And, increasingly, the price of admission into the Republican Party and the price of admission to success in the Republican primaries is to be crazy like that, and to be delusional like that. And the way that we counteract that is by passing laws to protect our voting rights. The Senate has got to act.

CABRERA: Congressman Joaquin Castro, I appreciate your time, thank you so much for joining us.

CASTRO: Thank you.

CABRERA: And my next guest says this is not the first time Michael Flynn has gone down this road and that he should be arrested immediately. We'll discuss.

Plus, they found the getaway car, but the shooters are still out there, the desperate search for these three people who apparently shot up a Florida club.

And for the fifth time this NBA post-season, an unruly fan is busted for being a jerk. What is going on and how does it stop?



CABRERA: Let's talk more about Michael Flynn and his comments when asked whether something like the coup in Myanmar could happen in the U.S. I want to play for you again what former President Trump's one- time national security adviser said at an event in Dallas. This was on Sunday.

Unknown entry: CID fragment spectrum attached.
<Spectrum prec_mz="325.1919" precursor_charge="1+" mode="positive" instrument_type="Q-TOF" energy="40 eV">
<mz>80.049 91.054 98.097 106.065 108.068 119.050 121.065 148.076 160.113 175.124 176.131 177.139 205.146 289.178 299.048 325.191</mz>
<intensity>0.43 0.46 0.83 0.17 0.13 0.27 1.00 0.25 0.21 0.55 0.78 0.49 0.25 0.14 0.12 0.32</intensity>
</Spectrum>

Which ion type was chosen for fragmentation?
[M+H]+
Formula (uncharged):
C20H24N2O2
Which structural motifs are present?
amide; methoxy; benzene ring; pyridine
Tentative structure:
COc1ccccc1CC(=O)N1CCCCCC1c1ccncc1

UNIDENTIFIED MALE: I want to know why what happened in Myanmar can't happen here.

FLYNN: No reason, I mean, it should happen, no reason, that's right.


CABRERA: No reason, I mean, it should happen here, no reason, that's right, he said.

Flynn, who is also a retired lieutenant general in the U.S. Army, is now trying to walk back that comment. A message posted to a Parler account used by Flynn yesterday now says, quote, there is no reason whatsoever for any coup in America.

Context here, Flynn made the initial comment at an event made up of QAnon supporters. And for months, QAnon and pro-Trump online forums have been filled with comments supporting the deadly coup in Myanmar and calling for the U.S. military to do the same.

It is also important to remember what is actually happening in Myanmar. The military overthrew a democratically-elected government, has killed scores of civilian protesters, and it's all but ground the economy there to a halt.